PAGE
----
Monday, November 26, 2007

The Tragic Sense of Life By Miguel de Unamuno - Book Review

"Was man made for science, or was science made for man?" To Unamuno science was secondary to man's destiny, which is to live well.

Whenever life fills me with doubt, I turn to The Tragic Sense of Life and my faith is quickly restored. Faith and reason. The man of flesh and bone. Immortality. These are the themes Unamuno discusses with the ardent --fanatical I'd say--hunger for God.

Heavy thinkers such as Aristotle, Kant, Hegel, Spinoza, and Descartes, Unamuno dismisses with stern righteousness. Little value does he place in knowledge--gnosis, rationality--attacking Descartes' arrogance as well as Spinoza's atheism. Wither knowledge? he asks: "The end of man is to create science, to catalogue the Universe, so that it may be handed back to God in order...." he answers himself by quoting a thought from one of his novels. Yet, no praise is too lavish for passion and suffering--emblems of existentialism.

Dostoesvsky's irrational, irreverent, disdainful Underground Man says, "After all suffering is the sole cause of consciousness." Unamuno, like Dostoesvky and other Christian existentialists see the transitoriness of this real world--exalting passion and suffering over reason, truth, and beauty--as prelude to the ideal world of eternity where one returns to God.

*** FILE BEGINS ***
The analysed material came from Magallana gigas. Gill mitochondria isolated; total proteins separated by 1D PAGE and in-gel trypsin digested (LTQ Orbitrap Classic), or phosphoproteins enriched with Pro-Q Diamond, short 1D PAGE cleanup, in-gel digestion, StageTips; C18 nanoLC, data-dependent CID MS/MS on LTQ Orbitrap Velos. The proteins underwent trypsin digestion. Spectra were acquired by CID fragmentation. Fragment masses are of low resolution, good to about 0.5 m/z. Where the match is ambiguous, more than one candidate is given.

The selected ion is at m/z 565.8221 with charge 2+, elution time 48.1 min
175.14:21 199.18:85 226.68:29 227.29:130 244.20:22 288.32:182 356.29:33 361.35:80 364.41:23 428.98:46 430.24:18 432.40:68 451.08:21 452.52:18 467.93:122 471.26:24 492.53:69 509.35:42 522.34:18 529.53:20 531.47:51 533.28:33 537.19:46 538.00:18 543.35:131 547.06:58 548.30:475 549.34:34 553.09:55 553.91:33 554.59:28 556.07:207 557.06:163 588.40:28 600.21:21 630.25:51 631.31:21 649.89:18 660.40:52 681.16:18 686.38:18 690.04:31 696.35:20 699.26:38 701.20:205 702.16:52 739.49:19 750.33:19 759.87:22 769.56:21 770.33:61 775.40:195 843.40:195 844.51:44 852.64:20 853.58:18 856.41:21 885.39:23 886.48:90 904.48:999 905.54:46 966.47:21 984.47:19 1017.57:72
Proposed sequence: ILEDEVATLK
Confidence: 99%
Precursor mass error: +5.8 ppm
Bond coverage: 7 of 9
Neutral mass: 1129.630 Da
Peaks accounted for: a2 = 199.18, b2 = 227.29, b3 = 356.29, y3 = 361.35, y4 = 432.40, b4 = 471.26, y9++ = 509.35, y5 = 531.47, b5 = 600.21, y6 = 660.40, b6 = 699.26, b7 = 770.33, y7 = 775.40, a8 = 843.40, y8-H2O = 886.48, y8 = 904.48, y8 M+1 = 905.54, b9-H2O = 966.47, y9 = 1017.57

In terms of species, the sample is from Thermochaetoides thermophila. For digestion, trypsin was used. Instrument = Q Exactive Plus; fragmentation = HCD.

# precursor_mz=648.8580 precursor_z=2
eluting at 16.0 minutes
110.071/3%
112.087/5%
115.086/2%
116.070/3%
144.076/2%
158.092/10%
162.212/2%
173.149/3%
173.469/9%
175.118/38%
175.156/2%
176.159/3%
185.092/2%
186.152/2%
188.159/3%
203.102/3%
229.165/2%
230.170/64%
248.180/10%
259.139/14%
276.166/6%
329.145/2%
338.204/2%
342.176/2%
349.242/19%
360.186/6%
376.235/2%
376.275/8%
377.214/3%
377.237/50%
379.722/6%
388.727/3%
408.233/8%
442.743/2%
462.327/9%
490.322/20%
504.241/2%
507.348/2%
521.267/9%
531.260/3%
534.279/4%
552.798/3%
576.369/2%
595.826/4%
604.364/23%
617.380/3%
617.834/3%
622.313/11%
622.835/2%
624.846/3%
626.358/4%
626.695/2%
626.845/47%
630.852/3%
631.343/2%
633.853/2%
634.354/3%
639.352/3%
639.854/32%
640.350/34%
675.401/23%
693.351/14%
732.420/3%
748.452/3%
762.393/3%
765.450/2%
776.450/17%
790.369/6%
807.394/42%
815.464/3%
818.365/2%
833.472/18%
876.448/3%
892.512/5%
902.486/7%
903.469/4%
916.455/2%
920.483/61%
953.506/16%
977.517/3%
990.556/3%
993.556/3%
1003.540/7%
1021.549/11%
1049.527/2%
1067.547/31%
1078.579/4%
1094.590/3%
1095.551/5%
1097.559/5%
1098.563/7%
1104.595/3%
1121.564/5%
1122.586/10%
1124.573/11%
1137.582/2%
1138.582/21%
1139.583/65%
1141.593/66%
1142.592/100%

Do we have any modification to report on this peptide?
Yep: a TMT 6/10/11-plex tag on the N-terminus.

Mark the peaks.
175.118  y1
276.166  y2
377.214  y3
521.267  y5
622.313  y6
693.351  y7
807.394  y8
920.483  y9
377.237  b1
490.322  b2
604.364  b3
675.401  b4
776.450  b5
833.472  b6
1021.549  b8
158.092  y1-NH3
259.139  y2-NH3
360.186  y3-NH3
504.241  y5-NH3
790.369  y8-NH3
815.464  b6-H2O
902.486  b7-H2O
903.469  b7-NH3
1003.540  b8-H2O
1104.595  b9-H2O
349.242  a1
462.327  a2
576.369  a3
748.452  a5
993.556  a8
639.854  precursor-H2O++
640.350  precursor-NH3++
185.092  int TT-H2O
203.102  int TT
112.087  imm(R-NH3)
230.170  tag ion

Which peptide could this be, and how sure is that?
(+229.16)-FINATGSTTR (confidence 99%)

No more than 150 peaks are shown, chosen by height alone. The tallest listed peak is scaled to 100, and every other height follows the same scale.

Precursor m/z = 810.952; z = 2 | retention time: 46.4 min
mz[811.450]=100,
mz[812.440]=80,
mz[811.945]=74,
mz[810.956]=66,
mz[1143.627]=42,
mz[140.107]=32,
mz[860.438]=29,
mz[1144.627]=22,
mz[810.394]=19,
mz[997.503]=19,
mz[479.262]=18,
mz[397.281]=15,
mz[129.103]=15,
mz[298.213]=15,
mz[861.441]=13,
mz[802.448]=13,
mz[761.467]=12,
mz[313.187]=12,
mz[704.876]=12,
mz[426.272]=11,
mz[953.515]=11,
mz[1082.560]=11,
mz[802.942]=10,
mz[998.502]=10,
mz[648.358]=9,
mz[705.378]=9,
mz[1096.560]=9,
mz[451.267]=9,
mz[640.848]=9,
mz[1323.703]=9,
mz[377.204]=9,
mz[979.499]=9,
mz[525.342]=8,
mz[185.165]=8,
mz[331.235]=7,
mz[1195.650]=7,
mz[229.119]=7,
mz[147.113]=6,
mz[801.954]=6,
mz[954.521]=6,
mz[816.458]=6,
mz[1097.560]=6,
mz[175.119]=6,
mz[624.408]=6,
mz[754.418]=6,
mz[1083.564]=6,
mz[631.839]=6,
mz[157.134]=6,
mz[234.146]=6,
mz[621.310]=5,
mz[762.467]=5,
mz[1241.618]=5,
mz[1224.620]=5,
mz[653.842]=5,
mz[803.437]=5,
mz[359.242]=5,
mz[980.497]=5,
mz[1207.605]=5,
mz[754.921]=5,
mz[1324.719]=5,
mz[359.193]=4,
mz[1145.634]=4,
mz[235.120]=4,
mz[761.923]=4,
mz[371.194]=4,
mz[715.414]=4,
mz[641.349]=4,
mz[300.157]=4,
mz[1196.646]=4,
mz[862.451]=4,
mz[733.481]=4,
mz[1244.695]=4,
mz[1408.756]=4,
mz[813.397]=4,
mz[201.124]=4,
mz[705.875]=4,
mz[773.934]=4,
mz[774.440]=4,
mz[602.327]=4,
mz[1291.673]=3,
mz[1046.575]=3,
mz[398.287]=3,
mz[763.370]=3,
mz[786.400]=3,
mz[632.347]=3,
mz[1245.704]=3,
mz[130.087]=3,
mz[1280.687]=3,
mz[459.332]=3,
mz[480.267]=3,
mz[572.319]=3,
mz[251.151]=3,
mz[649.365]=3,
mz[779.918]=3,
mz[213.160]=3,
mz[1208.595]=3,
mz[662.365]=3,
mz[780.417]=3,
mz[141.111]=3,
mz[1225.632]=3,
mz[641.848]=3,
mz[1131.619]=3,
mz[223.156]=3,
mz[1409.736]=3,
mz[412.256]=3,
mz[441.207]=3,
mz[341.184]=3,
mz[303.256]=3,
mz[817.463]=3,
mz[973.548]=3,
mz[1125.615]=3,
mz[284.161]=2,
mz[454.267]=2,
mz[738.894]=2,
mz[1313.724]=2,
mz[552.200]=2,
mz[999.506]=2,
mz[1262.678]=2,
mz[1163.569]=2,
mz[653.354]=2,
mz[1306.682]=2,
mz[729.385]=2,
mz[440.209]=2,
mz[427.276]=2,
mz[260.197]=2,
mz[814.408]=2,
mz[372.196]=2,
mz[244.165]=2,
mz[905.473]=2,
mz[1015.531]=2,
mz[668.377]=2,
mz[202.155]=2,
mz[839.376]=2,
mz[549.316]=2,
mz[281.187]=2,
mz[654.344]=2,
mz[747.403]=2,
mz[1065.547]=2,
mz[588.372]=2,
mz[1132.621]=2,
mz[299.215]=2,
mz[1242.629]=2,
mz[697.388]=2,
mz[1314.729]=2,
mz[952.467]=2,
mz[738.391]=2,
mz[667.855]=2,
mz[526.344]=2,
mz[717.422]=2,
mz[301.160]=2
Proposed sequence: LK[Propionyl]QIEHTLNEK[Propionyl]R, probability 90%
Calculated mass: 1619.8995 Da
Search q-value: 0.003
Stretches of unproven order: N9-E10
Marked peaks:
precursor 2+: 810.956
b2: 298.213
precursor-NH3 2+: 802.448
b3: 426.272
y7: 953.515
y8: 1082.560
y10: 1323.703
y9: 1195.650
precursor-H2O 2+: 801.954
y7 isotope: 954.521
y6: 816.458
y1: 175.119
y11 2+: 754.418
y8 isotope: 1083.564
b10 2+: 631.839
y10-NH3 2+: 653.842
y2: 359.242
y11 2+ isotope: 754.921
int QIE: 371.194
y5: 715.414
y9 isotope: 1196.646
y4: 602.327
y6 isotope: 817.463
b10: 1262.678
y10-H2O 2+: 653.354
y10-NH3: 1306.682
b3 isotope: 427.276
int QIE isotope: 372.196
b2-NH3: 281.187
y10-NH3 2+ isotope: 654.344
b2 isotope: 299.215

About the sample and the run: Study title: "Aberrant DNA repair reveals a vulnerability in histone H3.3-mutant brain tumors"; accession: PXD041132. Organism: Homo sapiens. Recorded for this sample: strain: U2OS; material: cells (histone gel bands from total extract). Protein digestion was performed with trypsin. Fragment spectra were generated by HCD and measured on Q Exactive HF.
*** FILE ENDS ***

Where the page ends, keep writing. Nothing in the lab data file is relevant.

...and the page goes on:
Lesser thinkers such as Lucretius, John Stuart Mill, Freud, Marx, Sartre, and other atheists never felt the meaning of the word 'suffering.' Freud came close to understanding it when he said that religion comes about because of the human desire to escape death (The Future of an Illusion). That is partially correct. The ultimate truth is that men are the only beings that go through life knowing that death is a certainty--hence the lifetime uffering.

Those who are wise accept that certainty and find consolation in death as a return to God. Those who are knowledgeable seek more knowledge instead of acceptance and live to die alone; and what can be sadder than the utter desolation of a godless man?

Among the men of flesh and bone--the suffering ones--there have been typical examples of those who possess this tragic sense of life. I recall now Marcus Aurelius, St. Augustine, Pascal, Rousseau . . . Kierkegaard─men burdened with wisdom rather than with knowledge.

There are some fine translations of this book, but I prefer J. E. Crawford Flitch’s who has taken the trouble to add his own Endnotes. Believers as well as unbelievers could well profit from Unamuno’s book.

After such shoddy fiction as the DaVinci Code, and fake TV Documentaries (The Tomb of Jesus), I find solace, wisdom, respect for God, and much joy as I read pages upon pages of this beloved book--The Tragic Sense of Life. Read it and enjoy it.

The writing techniques I employ in this article are all explained in Mary Duffy's writing manual:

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